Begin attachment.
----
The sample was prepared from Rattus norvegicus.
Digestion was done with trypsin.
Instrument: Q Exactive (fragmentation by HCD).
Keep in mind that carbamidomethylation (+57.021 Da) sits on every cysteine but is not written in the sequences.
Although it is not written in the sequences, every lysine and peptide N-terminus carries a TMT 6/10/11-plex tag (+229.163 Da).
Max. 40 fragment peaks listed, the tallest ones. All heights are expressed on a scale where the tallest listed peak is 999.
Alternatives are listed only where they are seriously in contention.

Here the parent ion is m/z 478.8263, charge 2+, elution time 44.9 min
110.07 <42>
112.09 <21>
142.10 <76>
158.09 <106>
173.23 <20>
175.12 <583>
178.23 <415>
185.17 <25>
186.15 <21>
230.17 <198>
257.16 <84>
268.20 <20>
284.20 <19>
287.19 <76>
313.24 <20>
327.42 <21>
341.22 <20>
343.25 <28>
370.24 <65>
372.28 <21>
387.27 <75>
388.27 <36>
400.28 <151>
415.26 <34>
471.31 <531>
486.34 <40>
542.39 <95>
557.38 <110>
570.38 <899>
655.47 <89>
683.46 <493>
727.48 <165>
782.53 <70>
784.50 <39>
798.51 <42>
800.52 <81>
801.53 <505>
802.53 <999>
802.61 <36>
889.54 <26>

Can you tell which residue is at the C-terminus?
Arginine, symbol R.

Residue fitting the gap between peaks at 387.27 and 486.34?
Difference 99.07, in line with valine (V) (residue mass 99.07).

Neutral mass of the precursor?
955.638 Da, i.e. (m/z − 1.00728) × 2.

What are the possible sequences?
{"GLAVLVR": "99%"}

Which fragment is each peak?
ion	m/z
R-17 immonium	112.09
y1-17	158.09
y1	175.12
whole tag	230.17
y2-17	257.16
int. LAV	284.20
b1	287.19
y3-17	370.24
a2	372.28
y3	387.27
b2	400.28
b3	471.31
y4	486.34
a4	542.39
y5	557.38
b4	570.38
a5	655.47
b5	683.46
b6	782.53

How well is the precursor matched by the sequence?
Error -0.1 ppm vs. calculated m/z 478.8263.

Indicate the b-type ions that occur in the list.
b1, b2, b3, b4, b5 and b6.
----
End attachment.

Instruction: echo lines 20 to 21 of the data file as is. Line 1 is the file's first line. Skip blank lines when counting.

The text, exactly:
268.20 <20>
284.20 <19>